In this talk I will discuss about some work on automatic scansion of poetry. Scansion is a well- established form of poetry analysis which involves marking the prosodic meter of lines of verse and possibly also dividing the lines into feet. The specific technique and scansion notation may differ from language to language because of phonological and prosodic differences, and also because of different traditions regarding meter and form. Scansion is traditionally done manually by students and scholars of poetry.
We explored different Natural Language Processing techniques to approach the task of scansion in English poetry. Some of them rely on linguistic rules, encoded as finite-state transducers, and others are based on data. The models built on top of data assume that there exists a data set, where each syllable in a poem is marked, following a rather traditional notation, with either x (for unstressed syllables) or / (for stressed syllables).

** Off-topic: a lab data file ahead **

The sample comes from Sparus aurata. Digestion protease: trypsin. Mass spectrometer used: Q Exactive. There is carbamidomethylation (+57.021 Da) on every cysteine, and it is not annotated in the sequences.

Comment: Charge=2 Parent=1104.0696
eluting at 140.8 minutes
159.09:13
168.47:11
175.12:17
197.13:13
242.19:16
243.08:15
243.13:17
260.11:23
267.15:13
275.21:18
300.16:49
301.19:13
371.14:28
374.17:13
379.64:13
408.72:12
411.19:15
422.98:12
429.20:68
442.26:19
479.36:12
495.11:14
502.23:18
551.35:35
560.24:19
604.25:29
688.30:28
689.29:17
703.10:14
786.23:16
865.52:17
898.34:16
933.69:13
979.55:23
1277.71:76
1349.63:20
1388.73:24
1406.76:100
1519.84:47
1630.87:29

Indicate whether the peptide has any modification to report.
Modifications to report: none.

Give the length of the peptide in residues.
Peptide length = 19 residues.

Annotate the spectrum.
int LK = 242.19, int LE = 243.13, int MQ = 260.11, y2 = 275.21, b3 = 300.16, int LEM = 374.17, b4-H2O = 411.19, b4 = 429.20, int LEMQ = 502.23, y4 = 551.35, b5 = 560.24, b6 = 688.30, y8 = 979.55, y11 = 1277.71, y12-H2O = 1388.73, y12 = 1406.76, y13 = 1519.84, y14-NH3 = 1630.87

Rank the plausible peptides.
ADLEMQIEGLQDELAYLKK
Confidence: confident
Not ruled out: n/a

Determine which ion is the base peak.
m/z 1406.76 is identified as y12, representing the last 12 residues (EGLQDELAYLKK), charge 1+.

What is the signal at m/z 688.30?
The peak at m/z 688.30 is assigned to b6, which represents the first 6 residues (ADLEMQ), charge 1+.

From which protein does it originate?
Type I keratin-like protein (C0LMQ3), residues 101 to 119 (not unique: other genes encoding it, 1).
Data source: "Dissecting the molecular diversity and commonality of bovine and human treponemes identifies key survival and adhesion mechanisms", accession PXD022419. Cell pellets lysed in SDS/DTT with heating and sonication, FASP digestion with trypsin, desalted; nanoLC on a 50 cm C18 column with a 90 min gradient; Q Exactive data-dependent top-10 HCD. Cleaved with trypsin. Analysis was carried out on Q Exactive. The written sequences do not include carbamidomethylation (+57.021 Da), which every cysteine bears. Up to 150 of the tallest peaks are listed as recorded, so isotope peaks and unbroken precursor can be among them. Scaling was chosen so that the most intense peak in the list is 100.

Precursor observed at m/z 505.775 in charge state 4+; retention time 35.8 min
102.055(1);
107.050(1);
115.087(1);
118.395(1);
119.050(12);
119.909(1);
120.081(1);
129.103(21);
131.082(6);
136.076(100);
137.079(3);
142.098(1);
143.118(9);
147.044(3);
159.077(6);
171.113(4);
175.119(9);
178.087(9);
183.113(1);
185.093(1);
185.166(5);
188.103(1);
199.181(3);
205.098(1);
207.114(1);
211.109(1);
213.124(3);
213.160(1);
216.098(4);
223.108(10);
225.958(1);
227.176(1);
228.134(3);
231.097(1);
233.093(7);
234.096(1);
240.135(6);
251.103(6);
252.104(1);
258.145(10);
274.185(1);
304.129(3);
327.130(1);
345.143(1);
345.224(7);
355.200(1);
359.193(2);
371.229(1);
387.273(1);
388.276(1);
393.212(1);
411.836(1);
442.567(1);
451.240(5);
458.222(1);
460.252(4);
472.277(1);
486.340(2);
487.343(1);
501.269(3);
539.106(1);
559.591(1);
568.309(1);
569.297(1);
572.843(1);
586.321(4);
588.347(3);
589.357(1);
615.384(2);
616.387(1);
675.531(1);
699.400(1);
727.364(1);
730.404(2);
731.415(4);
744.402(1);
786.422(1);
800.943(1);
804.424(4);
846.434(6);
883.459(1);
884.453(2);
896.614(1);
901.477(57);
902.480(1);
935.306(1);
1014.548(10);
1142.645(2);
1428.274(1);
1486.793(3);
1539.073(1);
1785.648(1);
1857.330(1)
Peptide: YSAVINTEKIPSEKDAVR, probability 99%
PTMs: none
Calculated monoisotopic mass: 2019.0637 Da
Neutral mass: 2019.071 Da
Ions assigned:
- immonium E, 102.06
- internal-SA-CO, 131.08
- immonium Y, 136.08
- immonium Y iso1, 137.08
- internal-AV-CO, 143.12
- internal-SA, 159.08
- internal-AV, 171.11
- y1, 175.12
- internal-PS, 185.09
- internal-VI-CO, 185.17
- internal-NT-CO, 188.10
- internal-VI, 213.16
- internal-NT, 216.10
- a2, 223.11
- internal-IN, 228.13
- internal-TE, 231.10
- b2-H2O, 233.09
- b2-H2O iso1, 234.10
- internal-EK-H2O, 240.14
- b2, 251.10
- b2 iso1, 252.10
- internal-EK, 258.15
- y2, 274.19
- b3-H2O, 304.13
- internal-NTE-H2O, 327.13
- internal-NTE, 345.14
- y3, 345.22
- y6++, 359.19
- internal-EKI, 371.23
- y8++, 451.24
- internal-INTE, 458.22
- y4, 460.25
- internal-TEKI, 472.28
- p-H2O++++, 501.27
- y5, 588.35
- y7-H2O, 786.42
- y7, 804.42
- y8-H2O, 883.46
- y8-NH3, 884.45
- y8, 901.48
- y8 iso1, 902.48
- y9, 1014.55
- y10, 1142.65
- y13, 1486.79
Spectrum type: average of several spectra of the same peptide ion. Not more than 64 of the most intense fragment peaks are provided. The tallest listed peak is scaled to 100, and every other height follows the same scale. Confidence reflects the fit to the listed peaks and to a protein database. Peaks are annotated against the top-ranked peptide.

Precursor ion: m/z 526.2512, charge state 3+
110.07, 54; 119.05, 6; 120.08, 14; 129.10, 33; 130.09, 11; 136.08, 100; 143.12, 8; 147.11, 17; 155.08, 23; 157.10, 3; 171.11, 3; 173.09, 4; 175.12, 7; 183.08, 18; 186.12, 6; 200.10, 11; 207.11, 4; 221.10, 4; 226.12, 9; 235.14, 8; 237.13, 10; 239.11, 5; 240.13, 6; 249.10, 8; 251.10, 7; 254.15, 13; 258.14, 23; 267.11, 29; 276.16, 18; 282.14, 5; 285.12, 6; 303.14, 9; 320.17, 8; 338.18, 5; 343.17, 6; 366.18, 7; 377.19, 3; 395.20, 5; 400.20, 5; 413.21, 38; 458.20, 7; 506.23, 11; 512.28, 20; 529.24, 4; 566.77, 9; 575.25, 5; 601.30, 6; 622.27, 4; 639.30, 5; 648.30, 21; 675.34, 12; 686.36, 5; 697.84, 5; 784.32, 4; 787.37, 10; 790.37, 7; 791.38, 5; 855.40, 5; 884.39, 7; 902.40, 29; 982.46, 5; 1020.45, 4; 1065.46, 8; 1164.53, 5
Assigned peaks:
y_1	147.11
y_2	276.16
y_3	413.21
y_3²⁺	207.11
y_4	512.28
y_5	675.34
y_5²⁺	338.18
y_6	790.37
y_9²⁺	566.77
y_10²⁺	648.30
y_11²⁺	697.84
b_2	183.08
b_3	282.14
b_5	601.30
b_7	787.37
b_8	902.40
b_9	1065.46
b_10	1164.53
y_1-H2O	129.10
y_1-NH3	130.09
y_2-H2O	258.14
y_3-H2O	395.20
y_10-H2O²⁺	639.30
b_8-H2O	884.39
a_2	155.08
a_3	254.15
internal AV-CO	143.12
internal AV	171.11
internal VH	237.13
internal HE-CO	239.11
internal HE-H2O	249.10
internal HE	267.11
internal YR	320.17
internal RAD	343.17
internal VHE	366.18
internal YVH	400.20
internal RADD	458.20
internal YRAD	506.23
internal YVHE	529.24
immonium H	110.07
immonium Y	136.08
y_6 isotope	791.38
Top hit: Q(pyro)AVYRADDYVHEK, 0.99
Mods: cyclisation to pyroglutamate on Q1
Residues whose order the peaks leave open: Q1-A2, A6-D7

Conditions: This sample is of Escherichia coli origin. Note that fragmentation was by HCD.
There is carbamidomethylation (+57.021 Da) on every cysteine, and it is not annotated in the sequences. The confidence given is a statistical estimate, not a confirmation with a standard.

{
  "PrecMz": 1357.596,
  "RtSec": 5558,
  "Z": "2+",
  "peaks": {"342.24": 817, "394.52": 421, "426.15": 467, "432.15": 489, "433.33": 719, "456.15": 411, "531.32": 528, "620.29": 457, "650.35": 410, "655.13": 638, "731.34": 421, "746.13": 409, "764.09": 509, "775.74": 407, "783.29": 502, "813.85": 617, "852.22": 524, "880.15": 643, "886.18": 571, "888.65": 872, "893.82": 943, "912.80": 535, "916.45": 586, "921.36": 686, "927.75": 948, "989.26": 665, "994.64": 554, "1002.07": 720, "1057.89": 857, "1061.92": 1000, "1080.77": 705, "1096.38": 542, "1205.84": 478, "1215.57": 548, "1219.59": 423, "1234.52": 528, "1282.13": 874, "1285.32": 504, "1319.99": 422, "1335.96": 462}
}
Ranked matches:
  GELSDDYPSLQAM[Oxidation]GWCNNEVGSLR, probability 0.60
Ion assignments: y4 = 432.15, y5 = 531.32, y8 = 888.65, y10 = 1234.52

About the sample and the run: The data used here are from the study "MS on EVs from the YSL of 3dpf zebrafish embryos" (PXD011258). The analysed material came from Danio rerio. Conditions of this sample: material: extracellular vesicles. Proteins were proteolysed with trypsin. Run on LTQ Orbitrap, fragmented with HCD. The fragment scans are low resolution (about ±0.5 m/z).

Generating a model from some input data (a syllabified poem) and some output data (a sequence of syllable stresses) has been done using different techniques, and is fairly straightforward if we consider current Supervised Machine Learning models. Currently, we are exploring whether these associations can be found by not using any information about stresses. We are, therefore, analyzing Unsupervised Learning models in order to find prosodic structure in poems.